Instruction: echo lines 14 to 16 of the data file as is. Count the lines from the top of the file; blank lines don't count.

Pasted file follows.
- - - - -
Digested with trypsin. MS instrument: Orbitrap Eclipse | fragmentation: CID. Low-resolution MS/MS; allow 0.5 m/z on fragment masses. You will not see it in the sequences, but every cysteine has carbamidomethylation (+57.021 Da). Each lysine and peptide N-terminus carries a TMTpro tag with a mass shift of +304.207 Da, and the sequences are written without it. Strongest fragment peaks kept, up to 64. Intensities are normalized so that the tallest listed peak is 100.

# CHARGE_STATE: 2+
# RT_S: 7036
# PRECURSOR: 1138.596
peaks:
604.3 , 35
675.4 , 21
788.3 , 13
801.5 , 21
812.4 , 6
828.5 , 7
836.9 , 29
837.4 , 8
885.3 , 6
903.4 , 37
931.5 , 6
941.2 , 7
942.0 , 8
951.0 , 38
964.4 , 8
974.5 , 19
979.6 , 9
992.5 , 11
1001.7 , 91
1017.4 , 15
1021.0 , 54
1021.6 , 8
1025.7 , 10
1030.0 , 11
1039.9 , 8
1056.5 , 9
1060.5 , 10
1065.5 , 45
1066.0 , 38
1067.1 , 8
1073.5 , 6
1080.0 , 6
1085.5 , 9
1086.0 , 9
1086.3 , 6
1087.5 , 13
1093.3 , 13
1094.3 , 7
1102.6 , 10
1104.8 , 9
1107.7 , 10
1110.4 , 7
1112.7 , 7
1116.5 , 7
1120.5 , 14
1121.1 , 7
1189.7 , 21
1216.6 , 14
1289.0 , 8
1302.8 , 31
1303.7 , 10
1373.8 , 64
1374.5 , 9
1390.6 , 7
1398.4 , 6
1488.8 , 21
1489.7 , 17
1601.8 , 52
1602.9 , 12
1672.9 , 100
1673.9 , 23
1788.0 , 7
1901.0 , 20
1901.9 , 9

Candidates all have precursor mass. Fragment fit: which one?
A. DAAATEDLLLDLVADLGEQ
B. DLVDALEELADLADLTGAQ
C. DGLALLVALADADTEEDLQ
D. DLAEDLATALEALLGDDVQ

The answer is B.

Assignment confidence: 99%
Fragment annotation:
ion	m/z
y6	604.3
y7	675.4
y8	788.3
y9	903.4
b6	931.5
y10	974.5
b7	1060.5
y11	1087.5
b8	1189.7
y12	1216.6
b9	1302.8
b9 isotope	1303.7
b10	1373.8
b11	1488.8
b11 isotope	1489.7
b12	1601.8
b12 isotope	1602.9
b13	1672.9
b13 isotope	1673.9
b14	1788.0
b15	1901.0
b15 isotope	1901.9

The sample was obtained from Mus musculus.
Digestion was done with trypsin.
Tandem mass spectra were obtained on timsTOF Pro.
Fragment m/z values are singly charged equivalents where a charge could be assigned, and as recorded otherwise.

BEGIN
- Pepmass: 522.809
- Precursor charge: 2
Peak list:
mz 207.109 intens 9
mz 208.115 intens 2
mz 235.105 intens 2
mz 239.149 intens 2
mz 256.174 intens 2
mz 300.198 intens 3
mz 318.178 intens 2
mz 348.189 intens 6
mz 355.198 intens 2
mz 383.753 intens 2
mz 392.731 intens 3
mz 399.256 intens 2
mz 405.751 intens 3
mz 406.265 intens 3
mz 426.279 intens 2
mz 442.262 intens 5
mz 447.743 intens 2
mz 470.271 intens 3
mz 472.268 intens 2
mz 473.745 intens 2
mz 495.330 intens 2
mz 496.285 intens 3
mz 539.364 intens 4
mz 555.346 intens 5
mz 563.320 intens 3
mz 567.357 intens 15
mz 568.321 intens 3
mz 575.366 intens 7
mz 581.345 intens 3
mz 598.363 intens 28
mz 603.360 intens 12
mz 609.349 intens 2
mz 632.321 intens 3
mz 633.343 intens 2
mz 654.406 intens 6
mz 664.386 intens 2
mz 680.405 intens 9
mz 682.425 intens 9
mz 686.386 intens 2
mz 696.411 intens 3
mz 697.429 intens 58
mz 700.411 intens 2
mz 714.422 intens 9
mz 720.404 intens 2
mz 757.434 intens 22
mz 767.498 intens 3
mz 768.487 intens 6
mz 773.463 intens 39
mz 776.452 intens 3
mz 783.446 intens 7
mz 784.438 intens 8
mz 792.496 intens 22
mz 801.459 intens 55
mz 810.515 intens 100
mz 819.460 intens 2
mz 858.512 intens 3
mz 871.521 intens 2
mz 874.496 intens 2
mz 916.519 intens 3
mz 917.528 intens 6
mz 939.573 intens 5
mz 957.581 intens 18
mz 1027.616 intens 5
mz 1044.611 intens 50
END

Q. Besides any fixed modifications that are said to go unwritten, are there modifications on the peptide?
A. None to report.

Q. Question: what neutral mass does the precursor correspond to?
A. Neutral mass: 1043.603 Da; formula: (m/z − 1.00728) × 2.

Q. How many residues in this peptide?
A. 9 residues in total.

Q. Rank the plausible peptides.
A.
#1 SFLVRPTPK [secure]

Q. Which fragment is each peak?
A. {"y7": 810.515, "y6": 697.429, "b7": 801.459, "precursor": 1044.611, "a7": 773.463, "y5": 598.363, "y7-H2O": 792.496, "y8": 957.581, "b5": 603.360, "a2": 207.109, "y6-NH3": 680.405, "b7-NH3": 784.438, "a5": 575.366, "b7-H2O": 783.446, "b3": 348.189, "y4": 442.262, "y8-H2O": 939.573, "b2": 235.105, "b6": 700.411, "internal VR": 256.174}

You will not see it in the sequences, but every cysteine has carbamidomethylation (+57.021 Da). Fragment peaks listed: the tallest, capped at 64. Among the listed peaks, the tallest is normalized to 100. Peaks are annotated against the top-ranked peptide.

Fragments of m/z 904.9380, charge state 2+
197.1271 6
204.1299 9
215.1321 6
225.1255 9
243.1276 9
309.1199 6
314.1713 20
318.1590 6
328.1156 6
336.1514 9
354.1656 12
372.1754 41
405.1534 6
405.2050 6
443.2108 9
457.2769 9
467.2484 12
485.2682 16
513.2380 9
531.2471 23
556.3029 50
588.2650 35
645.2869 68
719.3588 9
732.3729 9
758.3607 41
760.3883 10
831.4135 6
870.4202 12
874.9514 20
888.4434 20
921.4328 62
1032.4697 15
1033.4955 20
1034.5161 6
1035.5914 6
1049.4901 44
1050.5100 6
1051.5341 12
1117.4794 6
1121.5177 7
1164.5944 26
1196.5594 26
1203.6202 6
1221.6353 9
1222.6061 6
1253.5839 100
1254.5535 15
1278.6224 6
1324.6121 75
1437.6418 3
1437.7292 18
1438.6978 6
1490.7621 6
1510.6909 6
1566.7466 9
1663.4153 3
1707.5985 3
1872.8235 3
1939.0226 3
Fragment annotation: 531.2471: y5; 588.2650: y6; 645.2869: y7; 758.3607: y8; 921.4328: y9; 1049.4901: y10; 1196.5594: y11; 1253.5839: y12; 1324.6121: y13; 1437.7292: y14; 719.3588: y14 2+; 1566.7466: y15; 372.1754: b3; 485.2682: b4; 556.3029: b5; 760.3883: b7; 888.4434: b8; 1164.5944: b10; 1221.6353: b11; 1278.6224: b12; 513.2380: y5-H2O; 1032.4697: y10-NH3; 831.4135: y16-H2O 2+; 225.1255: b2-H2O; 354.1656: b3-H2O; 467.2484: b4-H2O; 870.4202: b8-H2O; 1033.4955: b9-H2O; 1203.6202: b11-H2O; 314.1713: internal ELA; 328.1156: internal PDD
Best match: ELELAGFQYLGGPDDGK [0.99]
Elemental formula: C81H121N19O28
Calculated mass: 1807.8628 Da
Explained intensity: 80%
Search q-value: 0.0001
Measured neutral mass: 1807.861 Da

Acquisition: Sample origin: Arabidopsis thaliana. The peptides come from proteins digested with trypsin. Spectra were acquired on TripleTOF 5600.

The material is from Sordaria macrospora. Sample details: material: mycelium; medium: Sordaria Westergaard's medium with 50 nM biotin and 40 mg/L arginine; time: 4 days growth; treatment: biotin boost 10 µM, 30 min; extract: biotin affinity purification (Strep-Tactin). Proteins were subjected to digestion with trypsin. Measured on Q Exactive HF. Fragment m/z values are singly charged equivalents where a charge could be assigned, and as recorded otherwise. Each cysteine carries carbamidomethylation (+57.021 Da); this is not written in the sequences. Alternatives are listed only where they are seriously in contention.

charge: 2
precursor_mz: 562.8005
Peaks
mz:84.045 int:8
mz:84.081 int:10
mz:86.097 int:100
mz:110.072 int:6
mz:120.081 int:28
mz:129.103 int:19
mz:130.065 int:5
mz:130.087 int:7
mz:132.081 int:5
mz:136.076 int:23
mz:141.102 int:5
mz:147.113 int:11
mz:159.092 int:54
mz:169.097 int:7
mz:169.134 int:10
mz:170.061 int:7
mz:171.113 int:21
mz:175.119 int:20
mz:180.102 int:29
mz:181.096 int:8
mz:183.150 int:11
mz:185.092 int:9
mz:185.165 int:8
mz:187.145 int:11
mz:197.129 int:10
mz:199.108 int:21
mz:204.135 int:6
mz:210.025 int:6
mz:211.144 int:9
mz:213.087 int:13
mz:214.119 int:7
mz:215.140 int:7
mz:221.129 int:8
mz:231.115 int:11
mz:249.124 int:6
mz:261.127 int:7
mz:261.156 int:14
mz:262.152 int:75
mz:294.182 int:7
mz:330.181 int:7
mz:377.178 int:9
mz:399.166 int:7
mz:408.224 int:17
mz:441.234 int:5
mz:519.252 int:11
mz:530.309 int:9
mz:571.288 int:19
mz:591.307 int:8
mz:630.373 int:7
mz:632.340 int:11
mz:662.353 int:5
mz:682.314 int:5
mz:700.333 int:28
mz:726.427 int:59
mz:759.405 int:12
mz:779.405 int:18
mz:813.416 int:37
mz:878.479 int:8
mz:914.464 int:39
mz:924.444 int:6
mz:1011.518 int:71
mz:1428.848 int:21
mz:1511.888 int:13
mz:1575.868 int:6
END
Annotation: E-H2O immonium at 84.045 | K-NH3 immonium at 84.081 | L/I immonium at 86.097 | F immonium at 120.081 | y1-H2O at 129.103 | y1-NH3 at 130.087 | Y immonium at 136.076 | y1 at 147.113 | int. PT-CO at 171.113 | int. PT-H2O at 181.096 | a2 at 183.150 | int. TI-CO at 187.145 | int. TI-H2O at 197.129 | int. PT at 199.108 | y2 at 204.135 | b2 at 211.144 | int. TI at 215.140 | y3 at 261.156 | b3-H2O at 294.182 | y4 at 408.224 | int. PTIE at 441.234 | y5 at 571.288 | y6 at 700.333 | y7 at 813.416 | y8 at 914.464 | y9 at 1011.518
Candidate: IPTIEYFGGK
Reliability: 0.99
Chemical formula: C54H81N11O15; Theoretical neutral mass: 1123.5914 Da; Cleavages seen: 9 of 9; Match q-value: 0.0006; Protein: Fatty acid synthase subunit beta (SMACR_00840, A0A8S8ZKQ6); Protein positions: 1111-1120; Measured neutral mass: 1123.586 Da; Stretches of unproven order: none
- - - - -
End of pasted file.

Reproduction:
885.3 , 6
903.4 , 37
931.5 , 6